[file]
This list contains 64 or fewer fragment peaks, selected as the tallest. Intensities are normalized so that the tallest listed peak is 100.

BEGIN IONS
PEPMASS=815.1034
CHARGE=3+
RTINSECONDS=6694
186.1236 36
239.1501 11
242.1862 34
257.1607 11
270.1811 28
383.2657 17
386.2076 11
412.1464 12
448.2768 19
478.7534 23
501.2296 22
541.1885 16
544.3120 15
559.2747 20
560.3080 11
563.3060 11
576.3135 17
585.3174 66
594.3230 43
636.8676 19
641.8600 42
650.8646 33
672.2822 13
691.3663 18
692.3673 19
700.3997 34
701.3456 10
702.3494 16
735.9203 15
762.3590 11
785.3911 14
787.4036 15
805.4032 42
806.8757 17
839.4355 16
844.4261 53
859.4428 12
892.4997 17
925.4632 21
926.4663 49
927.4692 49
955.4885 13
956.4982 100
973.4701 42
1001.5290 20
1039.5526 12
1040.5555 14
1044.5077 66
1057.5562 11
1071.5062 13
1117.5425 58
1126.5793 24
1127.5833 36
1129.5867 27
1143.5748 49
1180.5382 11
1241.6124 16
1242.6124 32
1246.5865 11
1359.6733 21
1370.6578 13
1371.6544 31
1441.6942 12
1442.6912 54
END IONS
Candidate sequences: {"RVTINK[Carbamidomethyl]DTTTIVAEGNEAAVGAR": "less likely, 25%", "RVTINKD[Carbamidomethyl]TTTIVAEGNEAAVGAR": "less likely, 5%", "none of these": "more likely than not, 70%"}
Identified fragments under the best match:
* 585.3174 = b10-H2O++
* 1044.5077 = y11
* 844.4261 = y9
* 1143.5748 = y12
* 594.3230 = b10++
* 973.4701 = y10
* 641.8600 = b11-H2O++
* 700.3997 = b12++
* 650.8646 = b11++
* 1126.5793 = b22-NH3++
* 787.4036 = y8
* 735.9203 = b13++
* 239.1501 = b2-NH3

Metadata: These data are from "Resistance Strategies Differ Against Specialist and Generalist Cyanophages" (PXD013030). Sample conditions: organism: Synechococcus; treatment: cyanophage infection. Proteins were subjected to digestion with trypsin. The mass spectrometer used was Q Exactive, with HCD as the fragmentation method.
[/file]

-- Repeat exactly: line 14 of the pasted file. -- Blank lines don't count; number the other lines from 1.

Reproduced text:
448.2768 19